Last month, Forbes contributor Nick Morgan gave his take on the publishing industry in the article, “What Is The Future of Publishing?”
He spelled out the usual doom and gloom report for traditional publishers–is anyone out there starting to feel sorry for these guys? However, Morgan also identified the exception to the downward spiral– publishers who make a point of developing a relationship and connection with their readership. “[Traditional] publishers make deals with authors and pay attention to distributors,” Morgan says. “About readers they know next to nothing.” By contrast, presses like Harvard Business Publishing–and, of course, Fuze–who connect with readers regularly via blogs, magazines, and enewsletters, understand what readers want and create business models based on those demands.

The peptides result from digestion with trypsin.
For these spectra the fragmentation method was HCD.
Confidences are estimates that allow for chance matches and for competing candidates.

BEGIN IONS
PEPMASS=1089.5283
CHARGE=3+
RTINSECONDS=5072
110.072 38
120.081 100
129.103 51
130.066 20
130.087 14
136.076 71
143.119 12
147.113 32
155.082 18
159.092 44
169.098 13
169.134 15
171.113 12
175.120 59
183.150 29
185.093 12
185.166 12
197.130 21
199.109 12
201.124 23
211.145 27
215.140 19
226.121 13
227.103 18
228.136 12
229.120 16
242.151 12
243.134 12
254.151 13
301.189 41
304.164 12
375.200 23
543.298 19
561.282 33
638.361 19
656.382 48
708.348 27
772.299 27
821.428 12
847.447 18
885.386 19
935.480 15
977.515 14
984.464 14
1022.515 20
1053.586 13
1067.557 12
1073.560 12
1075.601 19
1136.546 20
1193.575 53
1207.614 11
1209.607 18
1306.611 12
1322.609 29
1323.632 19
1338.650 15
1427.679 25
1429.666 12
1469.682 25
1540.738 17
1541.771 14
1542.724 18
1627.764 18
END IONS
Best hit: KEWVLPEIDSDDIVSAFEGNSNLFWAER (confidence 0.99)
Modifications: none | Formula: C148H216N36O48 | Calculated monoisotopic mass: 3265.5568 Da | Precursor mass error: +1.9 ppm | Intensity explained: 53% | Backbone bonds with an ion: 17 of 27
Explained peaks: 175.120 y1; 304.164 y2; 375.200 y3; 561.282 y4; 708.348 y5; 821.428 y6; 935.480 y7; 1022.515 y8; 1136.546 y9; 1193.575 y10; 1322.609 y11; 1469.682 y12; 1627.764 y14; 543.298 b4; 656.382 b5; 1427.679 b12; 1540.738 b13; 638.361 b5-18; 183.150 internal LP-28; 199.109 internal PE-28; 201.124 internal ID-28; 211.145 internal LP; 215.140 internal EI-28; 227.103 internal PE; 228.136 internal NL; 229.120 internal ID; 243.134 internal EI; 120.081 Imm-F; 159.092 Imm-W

The news continues to be good for companies like Fuze, whom Morgan says use a “smart hybrid model that will be the other winner in the future.” Hybrid companies offer some of the benefits of traditional publishing. For example, Fuze properly edits author manuscripts and develops strategic marketing plans geared to today’s world. But hybrids retain some of the empowering aspects of self-publishing in that authors typically enter into a business partnership with hybrid publishers, both of whom work towards the success of the book. This new model isn’t beholden to archaic contracts that serve only the most successful of authors, and often forgoes distributors that take a large portion of the profits. It’s a win-win!